Mongabay‘s Rhett A. Butler offers an engaging conversation with the new leader of GEF, who we have confidence will lead this institution to the planet’s benefit. His realization at a young age about seasonal differences in bird abundance is a good example of why programs like Celebrate Urban Birds in places where migratory birds come and go are so important. It has been too long since we last sourced from Mongabay, but today we correct that with this recorded interview (click above) and the printed version (click below):
Tropical forests in places like Costa Rica (pictured) can be an important source of livelihoods by attracting nature-oriented tourists. Photo by Rhett A. Butler.
Rhett A. Butler for Mongabay: Congratulations on the new role at the Global Environment Facility.
Rodriguez: Well, I’m very pleased and honored. I’ve been working half my professional life in government and half within the civil society in Costa Rica. I have worked very close to the GEF, including in the early days of the GEF. I was a negotiator for CBD for the Rio convention and also had the fortune to work with the government of Costa Rica in the first implementation of GEF funding in Costa Rica. Those were very interesting times, the mid-1990s.
I’m really delighted that 25 plus years after that, I’m leading this very prestigious organization. I never thought I would have that opportunity, particularly for coming from a developing country, a recipient country. Continue reading
The Tuppers Lake area in western Montana. STEVEN GNAM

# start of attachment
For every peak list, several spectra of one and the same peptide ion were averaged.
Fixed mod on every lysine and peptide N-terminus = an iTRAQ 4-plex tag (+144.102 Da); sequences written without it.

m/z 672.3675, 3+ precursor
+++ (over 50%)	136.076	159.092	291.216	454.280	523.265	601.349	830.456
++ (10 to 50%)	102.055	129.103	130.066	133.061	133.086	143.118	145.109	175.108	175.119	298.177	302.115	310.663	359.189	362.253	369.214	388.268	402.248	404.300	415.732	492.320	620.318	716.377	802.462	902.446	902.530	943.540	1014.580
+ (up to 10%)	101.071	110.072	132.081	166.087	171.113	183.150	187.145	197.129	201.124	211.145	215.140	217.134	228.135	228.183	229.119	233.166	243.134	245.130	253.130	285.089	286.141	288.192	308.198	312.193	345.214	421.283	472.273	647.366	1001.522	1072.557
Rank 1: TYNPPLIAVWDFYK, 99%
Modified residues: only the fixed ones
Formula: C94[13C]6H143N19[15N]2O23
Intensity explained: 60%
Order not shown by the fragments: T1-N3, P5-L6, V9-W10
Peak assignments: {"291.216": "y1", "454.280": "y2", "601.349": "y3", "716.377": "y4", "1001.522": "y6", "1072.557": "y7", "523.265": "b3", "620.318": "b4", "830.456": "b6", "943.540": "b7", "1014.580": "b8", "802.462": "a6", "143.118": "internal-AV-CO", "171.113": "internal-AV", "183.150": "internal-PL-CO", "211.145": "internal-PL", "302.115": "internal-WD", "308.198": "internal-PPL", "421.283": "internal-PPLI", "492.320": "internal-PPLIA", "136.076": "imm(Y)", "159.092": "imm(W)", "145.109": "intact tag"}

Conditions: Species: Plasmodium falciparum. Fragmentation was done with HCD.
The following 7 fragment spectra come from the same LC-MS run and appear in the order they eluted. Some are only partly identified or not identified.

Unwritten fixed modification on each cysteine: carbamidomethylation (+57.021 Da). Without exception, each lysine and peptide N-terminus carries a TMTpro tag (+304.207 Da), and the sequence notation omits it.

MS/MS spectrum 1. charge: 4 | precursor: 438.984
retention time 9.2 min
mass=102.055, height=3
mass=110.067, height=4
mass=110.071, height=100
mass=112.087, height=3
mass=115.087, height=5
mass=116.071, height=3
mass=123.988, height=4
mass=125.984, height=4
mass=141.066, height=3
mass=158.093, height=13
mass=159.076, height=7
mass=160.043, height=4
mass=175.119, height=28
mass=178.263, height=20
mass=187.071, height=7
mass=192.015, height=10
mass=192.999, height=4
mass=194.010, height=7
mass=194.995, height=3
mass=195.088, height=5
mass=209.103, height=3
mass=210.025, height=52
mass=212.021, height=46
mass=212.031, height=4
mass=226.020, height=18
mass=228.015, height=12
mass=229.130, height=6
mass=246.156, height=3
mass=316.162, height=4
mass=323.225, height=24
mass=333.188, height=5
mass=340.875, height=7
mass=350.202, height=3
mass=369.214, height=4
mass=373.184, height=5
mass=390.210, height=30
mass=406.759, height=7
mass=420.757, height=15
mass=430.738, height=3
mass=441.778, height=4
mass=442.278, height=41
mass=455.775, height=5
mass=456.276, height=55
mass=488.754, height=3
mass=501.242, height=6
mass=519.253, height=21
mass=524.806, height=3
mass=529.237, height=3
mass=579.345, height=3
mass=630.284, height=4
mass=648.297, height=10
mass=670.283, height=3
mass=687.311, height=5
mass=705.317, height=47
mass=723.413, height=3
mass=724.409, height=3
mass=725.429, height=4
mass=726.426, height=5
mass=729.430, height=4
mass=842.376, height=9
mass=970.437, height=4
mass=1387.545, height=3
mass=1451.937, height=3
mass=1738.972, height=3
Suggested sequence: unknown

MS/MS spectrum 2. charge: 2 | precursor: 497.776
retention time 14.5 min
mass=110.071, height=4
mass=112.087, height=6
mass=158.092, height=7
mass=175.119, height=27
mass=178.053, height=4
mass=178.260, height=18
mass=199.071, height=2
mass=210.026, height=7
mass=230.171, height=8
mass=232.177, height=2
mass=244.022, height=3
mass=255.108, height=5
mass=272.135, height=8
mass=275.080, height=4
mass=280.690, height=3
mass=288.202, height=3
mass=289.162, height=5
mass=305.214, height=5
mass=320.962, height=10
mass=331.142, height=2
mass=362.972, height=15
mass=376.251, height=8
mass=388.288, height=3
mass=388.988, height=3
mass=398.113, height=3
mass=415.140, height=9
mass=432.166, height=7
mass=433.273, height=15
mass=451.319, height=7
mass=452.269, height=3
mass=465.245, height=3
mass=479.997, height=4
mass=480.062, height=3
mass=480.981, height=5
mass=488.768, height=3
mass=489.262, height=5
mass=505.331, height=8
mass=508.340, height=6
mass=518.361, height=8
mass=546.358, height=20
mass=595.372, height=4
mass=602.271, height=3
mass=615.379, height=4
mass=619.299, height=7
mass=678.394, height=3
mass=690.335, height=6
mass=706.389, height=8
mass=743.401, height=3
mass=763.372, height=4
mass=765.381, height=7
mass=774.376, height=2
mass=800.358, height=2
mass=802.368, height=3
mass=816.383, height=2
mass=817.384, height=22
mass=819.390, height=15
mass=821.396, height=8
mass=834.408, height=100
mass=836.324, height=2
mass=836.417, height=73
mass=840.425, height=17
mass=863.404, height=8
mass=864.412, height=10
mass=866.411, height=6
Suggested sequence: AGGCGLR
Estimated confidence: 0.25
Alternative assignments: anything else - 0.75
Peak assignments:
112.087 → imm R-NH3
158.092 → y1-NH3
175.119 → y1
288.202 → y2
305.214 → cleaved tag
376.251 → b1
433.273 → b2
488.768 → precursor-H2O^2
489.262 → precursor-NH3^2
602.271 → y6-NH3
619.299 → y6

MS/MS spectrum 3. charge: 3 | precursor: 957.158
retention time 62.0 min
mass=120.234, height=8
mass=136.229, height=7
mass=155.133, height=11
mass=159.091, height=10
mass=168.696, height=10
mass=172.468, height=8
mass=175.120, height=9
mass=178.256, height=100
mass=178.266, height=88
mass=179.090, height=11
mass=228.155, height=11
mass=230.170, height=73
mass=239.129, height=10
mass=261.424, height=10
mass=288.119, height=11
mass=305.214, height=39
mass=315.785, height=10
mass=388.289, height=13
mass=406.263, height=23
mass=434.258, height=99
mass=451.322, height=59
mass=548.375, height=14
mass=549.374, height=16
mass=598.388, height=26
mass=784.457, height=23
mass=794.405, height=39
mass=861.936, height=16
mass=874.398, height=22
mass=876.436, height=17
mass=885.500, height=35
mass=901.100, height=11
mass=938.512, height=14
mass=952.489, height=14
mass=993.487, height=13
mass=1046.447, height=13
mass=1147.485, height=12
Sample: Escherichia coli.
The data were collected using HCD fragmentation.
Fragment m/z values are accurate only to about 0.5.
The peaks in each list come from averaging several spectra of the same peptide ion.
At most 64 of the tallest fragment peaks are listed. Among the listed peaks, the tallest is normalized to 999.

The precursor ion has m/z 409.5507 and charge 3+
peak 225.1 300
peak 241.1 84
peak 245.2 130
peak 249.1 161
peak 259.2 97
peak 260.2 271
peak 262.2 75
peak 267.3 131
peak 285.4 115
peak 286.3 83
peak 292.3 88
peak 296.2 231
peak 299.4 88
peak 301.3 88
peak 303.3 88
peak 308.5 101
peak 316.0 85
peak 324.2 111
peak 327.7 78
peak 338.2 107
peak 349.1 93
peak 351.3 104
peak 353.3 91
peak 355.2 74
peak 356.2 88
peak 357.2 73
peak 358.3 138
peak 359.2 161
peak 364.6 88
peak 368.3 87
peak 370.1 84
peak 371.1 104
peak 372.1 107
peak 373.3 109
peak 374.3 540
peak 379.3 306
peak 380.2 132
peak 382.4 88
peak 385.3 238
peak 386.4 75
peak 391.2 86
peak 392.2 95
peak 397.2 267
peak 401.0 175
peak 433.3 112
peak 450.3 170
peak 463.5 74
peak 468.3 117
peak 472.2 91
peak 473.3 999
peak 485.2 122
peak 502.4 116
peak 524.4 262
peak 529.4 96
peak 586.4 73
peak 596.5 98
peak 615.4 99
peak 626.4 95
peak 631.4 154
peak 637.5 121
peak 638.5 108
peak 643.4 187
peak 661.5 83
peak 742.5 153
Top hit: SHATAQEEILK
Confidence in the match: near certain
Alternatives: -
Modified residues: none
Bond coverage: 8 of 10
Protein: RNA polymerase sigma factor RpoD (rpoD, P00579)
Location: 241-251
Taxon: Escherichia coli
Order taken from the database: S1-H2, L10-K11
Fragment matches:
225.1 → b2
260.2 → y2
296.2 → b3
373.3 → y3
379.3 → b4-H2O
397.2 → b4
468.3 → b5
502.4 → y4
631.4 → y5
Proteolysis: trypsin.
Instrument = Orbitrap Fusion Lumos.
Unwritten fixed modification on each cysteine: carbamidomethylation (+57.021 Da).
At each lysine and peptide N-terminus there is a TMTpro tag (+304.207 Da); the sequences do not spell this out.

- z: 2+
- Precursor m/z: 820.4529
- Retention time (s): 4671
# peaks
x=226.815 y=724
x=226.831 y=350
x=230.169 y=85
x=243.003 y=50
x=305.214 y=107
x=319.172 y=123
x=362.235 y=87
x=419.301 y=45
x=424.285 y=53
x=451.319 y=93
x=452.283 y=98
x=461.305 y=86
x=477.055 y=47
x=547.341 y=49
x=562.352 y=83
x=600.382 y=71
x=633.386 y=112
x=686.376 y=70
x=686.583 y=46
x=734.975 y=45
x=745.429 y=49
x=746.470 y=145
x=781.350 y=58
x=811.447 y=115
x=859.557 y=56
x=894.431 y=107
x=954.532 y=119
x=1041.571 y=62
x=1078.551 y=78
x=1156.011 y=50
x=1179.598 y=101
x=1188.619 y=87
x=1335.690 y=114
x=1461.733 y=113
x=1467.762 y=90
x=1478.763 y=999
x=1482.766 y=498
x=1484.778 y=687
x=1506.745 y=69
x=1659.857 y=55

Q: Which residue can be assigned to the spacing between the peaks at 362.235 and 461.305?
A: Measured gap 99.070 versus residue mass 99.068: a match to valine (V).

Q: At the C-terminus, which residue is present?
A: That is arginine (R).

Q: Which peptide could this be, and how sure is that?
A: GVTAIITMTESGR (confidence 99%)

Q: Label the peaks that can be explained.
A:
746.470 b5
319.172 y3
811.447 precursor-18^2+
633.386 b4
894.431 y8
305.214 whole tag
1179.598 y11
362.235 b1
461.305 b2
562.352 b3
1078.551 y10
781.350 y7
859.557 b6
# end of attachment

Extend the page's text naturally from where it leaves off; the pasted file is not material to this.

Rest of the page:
Even as we may feel overdosed on news about forest fires, understanding what to do next is important. Thanks to Fred Pearce and Yale e360 for sharing relevant science:
Nations around the world are pledging to plant billions of trees to grow new forests. But a new study shows that the potential for natural forest regrowth to absorb carbon from the atmosphere and fight climate change is far greater than has previously been estimated.
When Susan Cook-Patton was doing a post-doc in forest restoration at the Smithsonian Environmental Research Center in Maryland seven years ago, she says she helped plant 20,000 trees along Chesapeake Bay. It was a salutary lesson. “The ones that grew best were mostly ones we didn’t plant,” she remembers. “They just grew naturally on the ground we had set aside for planting. Lots popped up all around. It was a good reminder that nature knows what it is doing.” Continue reading
A British Columbia clam garden. Photograph: Ian Reid
Indigenous peoples’ innovations are always a welcome topic here especially when it comes to conservation of foodways. Thank you, Adrienne Matei, for one more case study:
The jaguar Isis in her pre-release pen; she is part of a rewilding project in Iberá National Park in Argentina.
Rewilding, once a novelty idea, has been scaling and we are gratified to see Argentina’s progress:
Bringing back the top predator to Argentina’s wetlands could restore the health of an entire ecosystem. But inducing five felines with troubled pasts to hunt, and mate, is not easy.
IBERÁ NATIONAL PARK, Argentina — They had a big job to do, drafted as the first few jaguars to be reintroduced to Argentina’s wetlands after more than seven decades of absence.
Capybaras, a giant rodent, at the park.
But they were a troubled bunch.
Tobuna came from an Argentine zoo and was fat and lethargic, in the twilight of her reproductive life. Her daughter, Tania, had been hidden from view in the same zoo because a tiger had mauled one of her legs as a cub. Continue reading